Drinking and Smoking Combination Can Have Huge Impact on Mental Health








drink and cigaretteDrinking and smoking seem to go together like a hand in a glove, however new studies are proving that the combination could have an enormous impact on an individual’s mental health.

University College in London researchers discovered that smoking in combination with heavy drinking resulted in a 36% decrease in brain function and performance in study participants. In fact, the brain function decline worsens as more alcohol is consumed.

The study authors conclude that by taking the necessary precautions to avoid practicing both habits of drinking and smoking together, that people can preserve their mental health and skills for later in life. Study lead, Dr. Gareth Hagger-Johnson released this statement to the press:

“Current advice is that smokers should stop or cut down, and people should avoid heavy alcohol drinking. Our study suggests that people should also be advised not to combine these two unhealthy behaviors — particularly from midlife onwards. Healthy behaviors in midlife may prevent cognitive [mental] decline into early old age.”

The study which involved almost 7000 people age 45-69 took place over the course of 10 years. Each participant were avid smokers and drinkers. During the study time-frame the participants were checked on regularly and monitored for their performance in memory, verbal reasoning, verbal fluency, and mental function.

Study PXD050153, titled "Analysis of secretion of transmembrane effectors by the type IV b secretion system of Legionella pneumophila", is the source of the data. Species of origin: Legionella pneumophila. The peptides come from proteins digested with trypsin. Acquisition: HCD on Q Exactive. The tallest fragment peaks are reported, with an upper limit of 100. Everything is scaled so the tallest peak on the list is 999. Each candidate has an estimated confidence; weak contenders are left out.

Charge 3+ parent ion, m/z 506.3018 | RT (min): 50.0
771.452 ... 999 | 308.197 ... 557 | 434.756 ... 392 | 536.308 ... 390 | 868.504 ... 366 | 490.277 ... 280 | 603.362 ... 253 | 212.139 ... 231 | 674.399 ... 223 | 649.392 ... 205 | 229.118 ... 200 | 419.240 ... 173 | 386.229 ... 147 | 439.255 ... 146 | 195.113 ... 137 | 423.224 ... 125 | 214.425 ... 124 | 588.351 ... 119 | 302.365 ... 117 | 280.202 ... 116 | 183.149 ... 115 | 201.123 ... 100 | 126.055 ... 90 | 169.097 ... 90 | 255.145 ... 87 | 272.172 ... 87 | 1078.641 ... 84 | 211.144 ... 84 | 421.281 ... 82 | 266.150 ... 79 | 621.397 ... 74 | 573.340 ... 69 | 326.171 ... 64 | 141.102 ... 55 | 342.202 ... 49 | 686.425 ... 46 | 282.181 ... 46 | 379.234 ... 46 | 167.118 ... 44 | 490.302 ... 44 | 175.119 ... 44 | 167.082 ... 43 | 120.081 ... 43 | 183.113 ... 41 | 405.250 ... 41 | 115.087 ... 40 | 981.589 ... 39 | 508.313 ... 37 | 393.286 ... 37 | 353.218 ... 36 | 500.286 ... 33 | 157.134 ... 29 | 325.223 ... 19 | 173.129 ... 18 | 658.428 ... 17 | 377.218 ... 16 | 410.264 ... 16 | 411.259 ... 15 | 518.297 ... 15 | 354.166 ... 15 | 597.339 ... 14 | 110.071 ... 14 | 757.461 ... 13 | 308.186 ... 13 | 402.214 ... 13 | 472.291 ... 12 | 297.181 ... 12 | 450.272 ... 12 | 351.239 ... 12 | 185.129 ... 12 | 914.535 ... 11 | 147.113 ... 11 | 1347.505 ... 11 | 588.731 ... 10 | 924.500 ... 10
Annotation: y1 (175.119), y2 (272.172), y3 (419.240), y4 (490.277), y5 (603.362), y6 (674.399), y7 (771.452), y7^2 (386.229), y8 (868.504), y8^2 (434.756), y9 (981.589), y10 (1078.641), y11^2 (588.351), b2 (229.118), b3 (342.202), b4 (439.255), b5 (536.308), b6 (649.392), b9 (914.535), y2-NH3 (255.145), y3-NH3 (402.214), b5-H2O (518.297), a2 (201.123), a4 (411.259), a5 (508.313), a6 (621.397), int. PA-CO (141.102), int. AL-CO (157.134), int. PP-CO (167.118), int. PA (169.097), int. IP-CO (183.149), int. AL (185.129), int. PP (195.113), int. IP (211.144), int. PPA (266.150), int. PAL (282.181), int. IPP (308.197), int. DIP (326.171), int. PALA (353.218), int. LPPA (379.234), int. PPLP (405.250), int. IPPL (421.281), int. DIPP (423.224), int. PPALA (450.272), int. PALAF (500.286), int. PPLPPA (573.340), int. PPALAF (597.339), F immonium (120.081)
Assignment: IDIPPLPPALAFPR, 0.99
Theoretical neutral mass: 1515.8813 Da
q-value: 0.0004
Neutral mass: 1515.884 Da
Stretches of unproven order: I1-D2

The British Journal of Psychiatry published the study and below the following remarks were noted by Hagger-Johnson:

“When we looked at people who were heavy-drinking smokers, we found that for every 10 years that they aged, their brains aged the equivalent of 12 years.”

Also researchers note that cognitive functioning can be preserved when certain actions are taken to modify the lifestyle that involves heavy drinking and smoking. Although drinking in moderation has been known to have some positive health impact, it is important that people become aware of the repercussions of heavy drinking and smoking combination on health, period.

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Written by Heidi Shepard

Heidi was born and raised in Vero Beach, Florida. At a very young age she discovered her passion for writing, and graduated in 1996 from Florida State University with a major in journalism and minor in Nursing. She is a licensed RN part-time and also works full-time writing for various local health journals and papers. She is a definite asset to Newhealthalert. Not only does her experience and passion show through her keen writing, but her expertise in the medical field enables her to capture the best news topics and subjects found in the health niche.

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